Name: Sabai Thai Eatery
Address: 113 Corydon Ave., Winnipeg, MB
Cuisine: Thai
Price Range: Dinner $20-$40
Accessible: Yes

Thursday, 3 September 2009

Summer Heat Prescribes a Cool Drink

Normal summer temperatures have finally arrived in late August and early September, but to be honest with you I didn't complain mostly since I do appreciate playing Ultimate in cooler temperatures, I sleep better in cooler temperatures and I've been spared some higher hydro bills for cranking on the A/C. That said, I do appreciate hot weather as well as it allows for trips to the beach and easier excuses to get frozen desserts and refreshing summer drinks. Yes, classic bar drinks like pina coladas and daiquiris helps make a hot summer's day more relaxing, but for those who won't or can't drink alcohol, there are still plenty of good options out there. One drink I discovered at some Vietnamese, Thai and other general south-east Asian restaurants a few years ago shortly before I moved west.

The lime... this tart little citrus fruit easily evokes tropical images. It tastes more acidic than the lemon, but partly because of this I feel that the lime's flavour has a stronger impact than that of a lemon. I've had plenty of lemonade, both fresh and mixed from frozen concentrate as a kid, but my eyes were opened to a new dimension when I first tried fresh lime soda. It is really simple to make, and it is quite pleasant and refreshing. It provides more of a zing than lemonade, yet it tastes considerably more natural than most if not all existing mass-produced lemon-lime flavoured sodas. So, with a BBQ dinner earlier this evening with fellow Ultimate team mates, I decided to make a batch to share with them.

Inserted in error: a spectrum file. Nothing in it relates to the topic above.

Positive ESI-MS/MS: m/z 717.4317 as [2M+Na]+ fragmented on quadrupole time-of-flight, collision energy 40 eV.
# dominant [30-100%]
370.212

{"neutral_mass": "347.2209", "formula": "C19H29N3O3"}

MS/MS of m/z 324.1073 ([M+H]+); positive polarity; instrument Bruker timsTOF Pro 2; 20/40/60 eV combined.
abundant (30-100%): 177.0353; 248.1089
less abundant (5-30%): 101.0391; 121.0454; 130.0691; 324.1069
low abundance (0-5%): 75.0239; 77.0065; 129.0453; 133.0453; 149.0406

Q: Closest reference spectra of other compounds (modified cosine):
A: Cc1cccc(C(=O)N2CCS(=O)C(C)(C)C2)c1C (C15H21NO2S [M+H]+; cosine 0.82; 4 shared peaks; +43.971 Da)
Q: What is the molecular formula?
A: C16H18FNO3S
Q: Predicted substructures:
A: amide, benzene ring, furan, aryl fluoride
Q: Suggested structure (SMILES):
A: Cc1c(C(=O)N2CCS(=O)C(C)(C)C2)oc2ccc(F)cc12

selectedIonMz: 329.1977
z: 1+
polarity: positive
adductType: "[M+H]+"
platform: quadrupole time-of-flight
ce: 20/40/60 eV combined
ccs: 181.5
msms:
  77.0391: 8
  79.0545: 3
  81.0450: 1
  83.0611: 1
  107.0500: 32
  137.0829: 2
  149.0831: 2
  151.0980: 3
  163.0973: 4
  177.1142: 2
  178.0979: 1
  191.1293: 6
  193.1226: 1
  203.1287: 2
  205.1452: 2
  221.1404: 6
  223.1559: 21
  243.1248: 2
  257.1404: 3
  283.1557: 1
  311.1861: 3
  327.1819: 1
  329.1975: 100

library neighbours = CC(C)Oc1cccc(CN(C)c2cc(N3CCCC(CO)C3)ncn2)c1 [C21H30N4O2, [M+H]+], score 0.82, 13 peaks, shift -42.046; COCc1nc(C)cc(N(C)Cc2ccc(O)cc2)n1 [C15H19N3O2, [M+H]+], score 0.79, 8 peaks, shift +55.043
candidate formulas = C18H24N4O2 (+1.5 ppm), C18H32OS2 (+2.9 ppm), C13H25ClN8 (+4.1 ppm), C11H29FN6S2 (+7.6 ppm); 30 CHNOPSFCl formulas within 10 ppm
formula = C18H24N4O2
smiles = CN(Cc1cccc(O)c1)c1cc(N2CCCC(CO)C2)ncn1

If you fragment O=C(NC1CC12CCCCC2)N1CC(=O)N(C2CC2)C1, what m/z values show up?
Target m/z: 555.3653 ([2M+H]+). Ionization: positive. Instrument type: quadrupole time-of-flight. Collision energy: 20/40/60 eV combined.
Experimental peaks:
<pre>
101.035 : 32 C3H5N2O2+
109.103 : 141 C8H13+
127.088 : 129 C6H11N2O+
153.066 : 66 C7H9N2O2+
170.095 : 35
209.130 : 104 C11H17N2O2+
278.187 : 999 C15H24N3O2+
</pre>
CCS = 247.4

I do caution that my version is just a suggested formula, and you could tweak the recipe to suit your taste. I for one like a stronger lime flavour which is why I called for this many limes (I used eight this time around), but one could go easier if one wishes a milder kick. Also, substituting cold water for club soda (I prefer President's Choice) would easily turn this drink essentially into limeade. Furthermore, this is a simple version which allows for the drink to be portable in existing, easily sealed bottles. Just as lemonade can be made with fresh lemon slices or even halves in the mixture upon serving, lime soda can be done that way as well, but it won't be as portable for such events as potlucks or out-of-home picnics.

Lime Soda (suggested)
1 2L bottle of club soda
1 empty 2L bottle
8-10 limes
Simple syrup to taste

For simple syrup:
250mL (1 cup) white sugar
250mL (1 cup) water
  1. To make the simple syrup, pour the sugar and water into a small pot and heat, stirring often, until the sugar is completely dissolved. Remove from heat and set aside to let cool.
  2. Roll the limes to soften them before halving them cross-wise. Squeeze and ream limes, saving the liquid in a large bowl, preferably a non-metallic bowl as acids react with metals.
  3. Pour half the 2L club soda into the empty 2L bottle.
  4. Pour half of the lime juice into each 2L bottle, stirring the mixture with a chopstick or other slender wooden object like the stem of a wooden spoon.
  5. Pour simple syrup into both bottles to taste. Not all of the simple syrup has to be poured, but pouring more than 125mL (1/2 cup) of syrup (i.e. more than half of batch made) is not recommended as the drink could be too sweet. Stir mixture with chopstick or other slender wooden object.
  6. Seal both bottles and chill before serving.